Contrary to popular belief, there’s no such thing as a hydrogen car. When people talk about hydrogen cars, they’re usually talking about hybrids–hydrogen fuel cell electric vehicles, or HFCEVs. These are half electric car, half hydrogen fuel cell–with the fuel cell essentially buckled to the battery. And they could become a vital bridge to a carbon-free future.
Fuel cells make electricity in chemical reactions that don’t involve setting the fuel on fire. Instead, they directly convert the energy stored in chemical bonds to electricity. While a conventional electric vehicle requires you to recharge for about eight hours to go from empty to full, a hydrogen vehicle allows you to fill up the tank like a petrol car. The fuel then runs into the fuel cell, reacts to make electricity, and charges the battery as you go along.
Fuel cells can work with many fuels, but hydrogen is both the most abundant element in the universe and has the highest energy density–almost three times that of petrol. Hydrogen combustion engines actually predate petrol combustion engines by 50 years: The first one was built in 1807 by Isaac de Rivaz, a Franco-Swiss artillery officer turned inventor. The de Rivaz engine looked pretty homemade compared to today’s models. Originally designed as an engine-powered pump, it came complete with levers, pulleys, ropes, and a manually operated electric spark plug to ignite the fuel, supplied from a large balloon.
This was not the only early predecessor of the modern hydrogen hybrid car. Back in the days when steam was competing with electricity and combustion engines as a power source, New England builder Knight Neftal constructed a gasoline-electric hybrid car and raced it over 100 miles. Back then, that was an endurance race–cars just weren’t expected to stand up to this kind of distance. In fact, Neftal’s vehicle must have been exceptional for the time, because most hybrids simply lacked the driving range to appeal to the wealthy and privileged–really the only people who could afford them. People like the Sultan of the Ottoman Empire had one, though–he was probably the earliest famous person to travel in a hybrid carriage in 1888.
Although some manufacturers did attempt to popularize hybrid travel (George Fischer built and ran hybrid buses on the streets of England in 1901), it wasn’t until the advent of Henry Ford’s company in 1904 that cars became accessible to everybody. Overcoming the challenges of noise, vibration, and odor (to some extent), he eventually introduced mass production, making enough light, cheap, gasoline-powered cars to extinguish the electric market. Hybrids were put on the back burner–for a while.
Mass-produced hydrogen is already cheap–around a dollar per gallon–and used in industries from margarine to circuit boards for electronics. Aman Dhir of the Centre for Hydrogen and Fuel Cell Research at the University of Birmingham in the United Kingdom believes the cost will drop further if hydrogen fuel cars flood the market, maybe to as little as one tenth of what it is now.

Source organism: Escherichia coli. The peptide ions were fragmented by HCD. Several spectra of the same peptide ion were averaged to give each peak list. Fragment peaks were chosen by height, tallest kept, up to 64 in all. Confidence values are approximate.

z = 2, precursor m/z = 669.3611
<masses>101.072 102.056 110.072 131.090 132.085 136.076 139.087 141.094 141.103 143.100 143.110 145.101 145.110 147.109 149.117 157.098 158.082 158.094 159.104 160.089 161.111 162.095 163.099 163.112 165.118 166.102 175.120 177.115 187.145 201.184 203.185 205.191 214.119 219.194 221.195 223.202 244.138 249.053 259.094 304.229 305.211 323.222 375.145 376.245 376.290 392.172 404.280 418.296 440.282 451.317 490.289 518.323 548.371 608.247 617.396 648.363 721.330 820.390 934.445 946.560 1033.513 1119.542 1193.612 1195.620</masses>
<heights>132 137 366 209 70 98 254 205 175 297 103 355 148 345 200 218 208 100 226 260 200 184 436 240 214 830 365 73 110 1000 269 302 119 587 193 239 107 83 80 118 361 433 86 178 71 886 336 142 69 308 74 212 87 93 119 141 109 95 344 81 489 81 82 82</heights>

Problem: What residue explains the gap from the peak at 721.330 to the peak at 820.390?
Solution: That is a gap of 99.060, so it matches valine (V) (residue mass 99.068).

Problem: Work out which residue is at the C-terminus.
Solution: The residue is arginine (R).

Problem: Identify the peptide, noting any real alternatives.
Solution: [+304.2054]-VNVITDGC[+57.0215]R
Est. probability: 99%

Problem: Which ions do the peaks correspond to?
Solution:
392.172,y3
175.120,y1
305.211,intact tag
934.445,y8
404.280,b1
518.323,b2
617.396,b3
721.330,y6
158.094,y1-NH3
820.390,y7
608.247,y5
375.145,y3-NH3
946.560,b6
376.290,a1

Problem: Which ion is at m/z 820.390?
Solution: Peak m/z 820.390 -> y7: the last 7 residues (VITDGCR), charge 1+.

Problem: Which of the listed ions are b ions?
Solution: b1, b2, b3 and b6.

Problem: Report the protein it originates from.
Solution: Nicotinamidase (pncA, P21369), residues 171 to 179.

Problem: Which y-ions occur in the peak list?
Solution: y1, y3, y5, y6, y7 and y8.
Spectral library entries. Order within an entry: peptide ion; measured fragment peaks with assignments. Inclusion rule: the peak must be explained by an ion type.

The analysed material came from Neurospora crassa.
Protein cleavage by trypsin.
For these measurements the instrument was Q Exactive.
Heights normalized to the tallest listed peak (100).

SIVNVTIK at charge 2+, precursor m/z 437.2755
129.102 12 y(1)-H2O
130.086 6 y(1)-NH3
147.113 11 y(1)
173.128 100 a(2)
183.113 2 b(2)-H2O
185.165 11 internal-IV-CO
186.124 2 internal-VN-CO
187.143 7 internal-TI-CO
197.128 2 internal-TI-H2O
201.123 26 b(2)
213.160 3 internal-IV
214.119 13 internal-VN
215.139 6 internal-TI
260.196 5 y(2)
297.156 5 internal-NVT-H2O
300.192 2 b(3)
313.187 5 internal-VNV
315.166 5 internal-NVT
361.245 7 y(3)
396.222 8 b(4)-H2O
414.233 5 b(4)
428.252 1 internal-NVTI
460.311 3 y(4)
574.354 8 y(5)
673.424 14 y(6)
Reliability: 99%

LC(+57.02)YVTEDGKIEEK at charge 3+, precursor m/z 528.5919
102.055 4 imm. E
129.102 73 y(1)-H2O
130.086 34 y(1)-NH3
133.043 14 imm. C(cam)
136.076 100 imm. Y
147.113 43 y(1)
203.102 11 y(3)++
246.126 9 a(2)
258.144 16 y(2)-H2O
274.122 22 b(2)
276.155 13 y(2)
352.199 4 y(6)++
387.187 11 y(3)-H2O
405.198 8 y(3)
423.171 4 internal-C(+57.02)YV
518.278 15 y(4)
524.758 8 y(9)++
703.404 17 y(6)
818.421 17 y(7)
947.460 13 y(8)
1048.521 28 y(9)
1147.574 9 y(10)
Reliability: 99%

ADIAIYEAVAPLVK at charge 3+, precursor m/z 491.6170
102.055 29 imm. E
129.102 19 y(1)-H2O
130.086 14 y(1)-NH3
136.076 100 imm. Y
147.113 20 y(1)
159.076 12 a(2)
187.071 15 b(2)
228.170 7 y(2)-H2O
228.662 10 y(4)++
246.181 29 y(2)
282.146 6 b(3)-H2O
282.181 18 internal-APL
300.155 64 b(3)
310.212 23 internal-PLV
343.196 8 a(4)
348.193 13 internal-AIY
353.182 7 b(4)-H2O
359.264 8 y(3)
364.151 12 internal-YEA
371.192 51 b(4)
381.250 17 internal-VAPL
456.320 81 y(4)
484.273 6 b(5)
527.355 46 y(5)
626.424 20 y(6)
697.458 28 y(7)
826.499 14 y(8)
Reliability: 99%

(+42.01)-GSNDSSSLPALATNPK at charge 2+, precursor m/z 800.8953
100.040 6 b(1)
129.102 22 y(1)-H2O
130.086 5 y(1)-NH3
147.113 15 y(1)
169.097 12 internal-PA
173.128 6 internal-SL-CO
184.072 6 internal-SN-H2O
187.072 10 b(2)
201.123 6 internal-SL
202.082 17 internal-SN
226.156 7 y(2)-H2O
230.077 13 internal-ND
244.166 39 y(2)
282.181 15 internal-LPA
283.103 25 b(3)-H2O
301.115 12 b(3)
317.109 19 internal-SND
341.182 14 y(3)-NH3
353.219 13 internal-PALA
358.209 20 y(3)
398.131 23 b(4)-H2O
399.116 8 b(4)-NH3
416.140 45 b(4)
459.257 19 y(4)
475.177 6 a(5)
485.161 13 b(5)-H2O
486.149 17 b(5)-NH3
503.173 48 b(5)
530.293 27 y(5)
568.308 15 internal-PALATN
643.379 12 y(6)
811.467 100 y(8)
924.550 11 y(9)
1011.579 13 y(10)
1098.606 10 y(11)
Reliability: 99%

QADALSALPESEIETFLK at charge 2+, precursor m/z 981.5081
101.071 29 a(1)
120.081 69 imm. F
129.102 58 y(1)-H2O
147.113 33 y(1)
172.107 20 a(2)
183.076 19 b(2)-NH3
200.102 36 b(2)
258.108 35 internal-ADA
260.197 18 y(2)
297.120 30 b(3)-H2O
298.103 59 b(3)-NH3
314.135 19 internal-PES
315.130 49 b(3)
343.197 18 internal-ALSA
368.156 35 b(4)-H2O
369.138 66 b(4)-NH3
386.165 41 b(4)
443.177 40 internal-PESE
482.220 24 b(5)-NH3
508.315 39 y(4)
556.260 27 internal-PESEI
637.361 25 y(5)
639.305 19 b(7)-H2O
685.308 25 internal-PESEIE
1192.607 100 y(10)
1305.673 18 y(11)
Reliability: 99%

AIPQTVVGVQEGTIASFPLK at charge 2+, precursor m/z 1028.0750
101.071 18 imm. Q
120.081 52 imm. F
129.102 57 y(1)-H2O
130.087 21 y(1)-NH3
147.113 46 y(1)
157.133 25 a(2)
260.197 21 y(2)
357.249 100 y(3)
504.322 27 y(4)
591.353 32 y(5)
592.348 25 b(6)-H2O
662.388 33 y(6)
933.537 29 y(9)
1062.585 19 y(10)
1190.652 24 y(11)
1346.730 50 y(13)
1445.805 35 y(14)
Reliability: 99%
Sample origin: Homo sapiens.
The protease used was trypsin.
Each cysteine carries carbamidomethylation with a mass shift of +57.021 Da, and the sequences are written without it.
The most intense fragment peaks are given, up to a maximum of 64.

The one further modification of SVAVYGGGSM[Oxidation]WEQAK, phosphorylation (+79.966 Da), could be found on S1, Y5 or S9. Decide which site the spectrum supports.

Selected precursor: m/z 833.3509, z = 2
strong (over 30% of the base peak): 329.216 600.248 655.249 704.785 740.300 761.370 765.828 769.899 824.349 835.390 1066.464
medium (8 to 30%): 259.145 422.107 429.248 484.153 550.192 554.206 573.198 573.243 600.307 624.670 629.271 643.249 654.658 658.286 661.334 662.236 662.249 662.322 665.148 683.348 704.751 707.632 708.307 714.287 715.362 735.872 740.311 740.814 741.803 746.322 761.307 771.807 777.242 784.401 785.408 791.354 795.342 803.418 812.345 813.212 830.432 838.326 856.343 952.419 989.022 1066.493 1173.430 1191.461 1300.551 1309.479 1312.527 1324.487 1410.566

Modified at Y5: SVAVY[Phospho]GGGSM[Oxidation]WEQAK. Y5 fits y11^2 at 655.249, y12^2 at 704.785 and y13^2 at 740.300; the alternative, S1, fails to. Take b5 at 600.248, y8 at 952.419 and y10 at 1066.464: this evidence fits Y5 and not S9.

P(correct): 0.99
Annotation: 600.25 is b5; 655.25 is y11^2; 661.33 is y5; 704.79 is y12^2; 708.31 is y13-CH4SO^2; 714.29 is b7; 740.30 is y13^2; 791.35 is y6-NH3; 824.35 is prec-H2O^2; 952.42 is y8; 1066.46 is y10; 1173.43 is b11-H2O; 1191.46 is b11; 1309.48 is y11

But hydrogen is made rather than found. It’s an element that is so reactive it’s almost always bound up in chemical compounds, and has to be released before it can be used. When compared to how we get gasoline and coal, this isn’t necessarily a problem–synthesizing chemicals in a lab is often cheaper and less environmentally damaging than mining or drilling. In reality, though, 96 percent of our hydrogen comes directly from fossil fuels–chiefly methane–and is extracted using steam. Because breaking materials down emits energy, natural gas supplied to homes can be converted to hydrogen on-site and used for space heating–as well as provide hydrogen for electrical fuel cells. But it’s certainly not carbon neutral; it’s been nicknamed a “gray” rather than “green” resource. Also, many of the materials used to manufacture parts such as fuel cells are toxic and impact the environment.
On the other hand, all energy resources leave a carbon footprint, even renewables. Hydrogen hybrids currently show the lowest carbon footprint for medium to large vehicles like 4x4s, as well as contribute to improved local air quality–the only thing that comes out of the exhaust pipe is water.
Carbon-free methods of producing hydrogen do exist. One common method, the electrolysis of water, is basically the reverse of what happens in a fuel cell–purified water and electricity go in, and hydrogen and oxygen come out. This method contributes four percent of global hydrogen production and the hydrogen produced is extremely pure (more than 99.9999 percent), but the price reflects this. It also means no new energy is made–it’s just like a battery: handy for storing energy that can’t be used immediately.